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  1. #1

    Dracaena Fragrans

    I recently purchased a Dracaena Fragrans. At first, I kept it near the
    window where it was getting plenty of sunlight. Then some of the leaves
    started getting brown in them. I did some research and saw that they
    require medium to low light. So, I moved it about 15-20 feet away from
    the two windows in my living room. I water it about once a week (usually
    when it is dried about one inch deep). However, more of the leaves are
    turning brown--it starts from the tip and is working its way up the
    leaves. I'm not sure what I"m doing wrong...maybe somebody can help

  2. #2
    Well, I can't offer much solution, but I can tell you I have the exact same problem. My Dracaena Fragrans came with two stalks (basically, 2 plants in one pot), as they usually do, and one of the stalk, the shortest one, did exactly what you described. The leaves turned brown and eventually died, and I'm left with one leaf on it as I write to you.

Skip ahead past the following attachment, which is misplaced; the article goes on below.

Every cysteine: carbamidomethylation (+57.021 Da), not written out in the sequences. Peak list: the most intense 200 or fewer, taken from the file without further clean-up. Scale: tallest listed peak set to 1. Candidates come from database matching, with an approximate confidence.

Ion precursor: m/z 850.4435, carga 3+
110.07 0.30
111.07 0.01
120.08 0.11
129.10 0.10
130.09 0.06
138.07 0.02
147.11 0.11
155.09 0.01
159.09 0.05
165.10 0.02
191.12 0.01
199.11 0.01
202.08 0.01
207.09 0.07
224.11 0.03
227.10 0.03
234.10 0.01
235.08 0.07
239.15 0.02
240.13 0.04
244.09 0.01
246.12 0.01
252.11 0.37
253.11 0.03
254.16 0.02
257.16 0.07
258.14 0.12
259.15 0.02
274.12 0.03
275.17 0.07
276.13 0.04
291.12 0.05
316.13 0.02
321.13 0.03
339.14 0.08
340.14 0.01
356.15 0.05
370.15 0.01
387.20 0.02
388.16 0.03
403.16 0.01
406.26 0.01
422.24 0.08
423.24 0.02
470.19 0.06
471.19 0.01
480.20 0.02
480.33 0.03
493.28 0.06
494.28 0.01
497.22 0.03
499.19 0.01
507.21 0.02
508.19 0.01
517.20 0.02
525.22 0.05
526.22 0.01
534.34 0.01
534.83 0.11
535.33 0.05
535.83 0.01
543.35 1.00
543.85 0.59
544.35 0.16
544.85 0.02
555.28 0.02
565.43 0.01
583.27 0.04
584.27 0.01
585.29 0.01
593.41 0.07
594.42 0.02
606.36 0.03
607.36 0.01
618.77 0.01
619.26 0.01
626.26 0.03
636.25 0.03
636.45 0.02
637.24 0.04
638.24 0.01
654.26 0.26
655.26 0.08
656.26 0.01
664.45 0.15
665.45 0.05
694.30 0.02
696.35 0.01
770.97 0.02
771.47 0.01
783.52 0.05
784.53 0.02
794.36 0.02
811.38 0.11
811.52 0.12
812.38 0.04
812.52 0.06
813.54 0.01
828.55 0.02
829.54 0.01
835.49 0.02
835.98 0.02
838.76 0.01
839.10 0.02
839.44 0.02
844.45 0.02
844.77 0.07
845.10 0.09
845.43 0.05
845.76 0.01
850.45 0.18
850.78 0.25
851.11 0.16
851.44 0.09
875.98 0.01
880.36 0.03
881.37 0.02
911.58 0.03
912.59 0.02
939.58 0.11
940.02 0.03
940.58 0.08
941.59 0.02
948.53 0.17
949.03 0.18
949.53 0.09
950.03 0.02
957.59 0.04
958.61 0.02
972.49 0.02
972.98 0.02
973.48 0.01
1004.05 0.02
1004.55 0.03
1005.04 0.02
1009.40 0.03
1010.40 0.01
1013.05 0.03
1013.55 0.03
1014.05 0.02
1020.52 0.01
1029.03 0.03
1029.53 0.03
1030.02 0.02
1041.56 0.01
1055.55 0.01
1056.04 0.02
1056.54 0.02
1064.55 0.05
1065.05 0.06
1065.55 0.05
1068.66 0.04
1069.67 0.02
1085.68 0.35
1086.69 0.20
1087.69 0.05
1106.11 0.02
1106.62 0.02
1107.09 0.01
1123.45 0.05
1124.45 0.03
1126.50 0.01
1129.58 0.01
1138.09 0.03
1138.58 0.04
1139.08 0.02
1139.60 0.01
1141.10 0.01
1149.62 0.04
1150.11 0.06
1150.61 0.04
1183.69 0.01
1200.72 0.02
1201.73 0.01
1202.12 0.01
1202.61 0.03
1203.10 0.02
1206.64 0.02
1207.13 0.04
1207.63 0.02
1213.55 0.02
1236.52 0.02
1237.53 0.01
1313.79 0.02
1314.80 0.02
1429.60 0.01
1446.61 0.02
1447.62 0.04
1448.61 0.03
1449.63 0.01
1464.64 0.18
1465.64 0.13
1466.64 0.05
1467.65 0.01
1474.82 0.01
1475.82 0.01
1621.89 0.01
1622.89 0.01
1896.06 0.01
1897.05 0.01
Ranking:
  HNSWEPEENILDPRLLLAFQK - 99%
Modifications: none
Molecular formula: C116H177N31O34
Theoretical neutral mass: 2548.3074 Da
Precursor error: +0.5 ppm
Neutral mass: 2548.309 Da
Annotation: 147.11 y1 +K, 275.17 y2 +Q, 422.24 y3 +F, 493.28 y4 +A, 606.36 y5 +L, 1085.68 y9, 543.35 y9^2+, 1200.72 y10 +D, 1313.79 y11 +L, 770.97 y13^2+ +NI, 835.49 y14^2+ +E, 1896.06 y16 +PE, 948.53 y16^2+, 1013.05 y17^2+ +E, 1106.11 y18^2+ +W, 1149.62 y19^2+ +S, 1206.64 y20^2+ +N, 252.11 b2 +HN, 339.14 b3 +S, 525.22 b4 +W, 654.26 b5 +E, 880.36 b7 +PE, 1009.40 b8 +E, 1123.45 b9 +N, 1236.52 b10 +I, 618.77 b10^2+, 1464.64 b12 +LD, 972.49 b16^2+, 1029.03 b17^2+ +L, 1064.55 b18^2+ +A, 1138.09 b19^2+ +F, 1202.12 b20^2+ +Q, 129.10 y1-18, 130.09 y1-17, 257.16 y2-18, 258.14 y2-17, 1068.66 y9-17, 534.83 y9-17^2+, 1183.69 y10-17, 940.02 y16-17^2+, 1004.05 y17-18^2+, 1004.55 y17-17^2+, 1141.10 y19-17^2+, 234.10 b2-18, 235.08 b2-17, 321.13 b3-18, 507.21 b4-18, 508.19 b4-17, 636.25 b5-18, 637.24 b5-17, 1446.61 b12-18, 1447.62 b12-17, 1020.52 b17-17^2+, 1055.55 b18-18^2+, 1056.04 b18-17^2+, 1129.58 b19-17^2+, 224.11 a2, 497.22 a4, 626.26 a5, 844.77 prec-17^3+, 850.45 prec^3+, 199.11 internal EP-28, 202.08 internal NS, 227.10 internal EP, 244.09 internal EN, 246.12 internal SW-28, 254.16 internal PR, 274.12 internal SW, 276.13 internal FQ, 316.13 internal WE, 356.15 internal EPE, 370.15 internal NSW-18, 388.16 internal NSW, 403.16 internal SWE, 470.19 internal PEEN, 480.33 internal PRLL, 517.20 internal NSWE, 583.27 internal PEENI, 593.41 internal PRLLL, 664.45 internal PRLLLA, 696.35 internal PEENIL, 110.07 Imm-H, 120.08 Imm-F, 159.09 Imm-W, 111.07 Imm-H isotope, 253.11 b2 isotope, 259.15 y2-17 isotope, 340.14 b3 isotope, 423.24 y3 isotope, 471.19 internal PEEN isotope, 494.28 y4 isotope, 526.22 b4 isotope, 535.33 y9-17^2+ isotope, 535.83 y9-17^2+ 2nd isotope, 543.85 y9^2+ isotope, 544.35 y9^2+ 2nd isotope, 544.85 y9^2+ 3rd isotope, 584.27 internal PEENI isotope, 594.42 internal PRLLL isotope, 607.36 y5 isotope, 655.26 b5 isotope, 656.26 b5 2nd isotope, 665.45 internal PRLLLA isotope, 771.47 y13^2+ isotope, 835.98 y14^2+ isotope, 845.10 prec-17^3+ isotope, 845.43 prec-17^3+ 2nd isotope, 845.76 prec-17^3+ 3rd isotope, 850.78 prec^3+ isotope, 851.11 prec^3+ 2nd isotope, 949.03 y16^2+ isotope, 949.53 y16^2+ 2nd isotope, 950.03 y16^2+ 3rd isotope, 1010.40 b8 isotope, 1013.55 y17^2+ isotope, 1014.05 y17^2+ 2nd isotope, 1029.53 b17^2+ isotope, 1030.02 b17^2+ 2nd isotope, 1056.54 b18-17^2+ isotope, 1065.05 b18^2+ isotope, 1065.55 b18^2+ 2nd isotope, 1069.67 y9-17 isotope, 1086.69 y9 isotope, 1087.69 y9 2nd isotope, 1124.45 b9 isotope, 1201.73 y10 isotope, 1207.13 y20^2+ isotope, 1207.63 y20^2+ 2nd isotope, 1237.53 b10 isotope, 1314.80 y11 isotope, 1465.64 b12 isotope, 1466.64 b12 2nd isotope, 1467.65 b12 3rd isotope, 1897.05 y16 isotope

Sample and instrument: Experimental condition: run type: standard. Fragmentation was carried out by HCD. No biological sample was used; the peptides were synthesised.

I have found very little info on the web about it, and plan to go see the store that sold it as soon as I get the chance to see if they have any ideas. I tried repotting it, which changed nothing (I did, however, notice that the roots of the plan in trouble looked different, they were more brownish, than the roots of the healthy stalk), and I doubt it's a bug of some sort cause it would have infected the other stalk. Same reasoning with too much or too little lighting, or too cold or too warm a room.

    The only thing I read recently is to avoid watering it with chlorinated water. Apparently Dracaenas are very sensitive to chlorine, and it has the effect of browning it's leaves. About 2 wks ago, I changed from tap water to bottled water, and I can't say I've seen a change yet... But it may just bee too soon to tell. Hopefully this will be it...

    Please let me know if you find a solution, and good luck!

  3. #3
    Guest
    'medium to low light' depends on where you are.
    Ours grow outside in the tropics, some in full sun.
    Sunlight through a window in the (northern?) temperate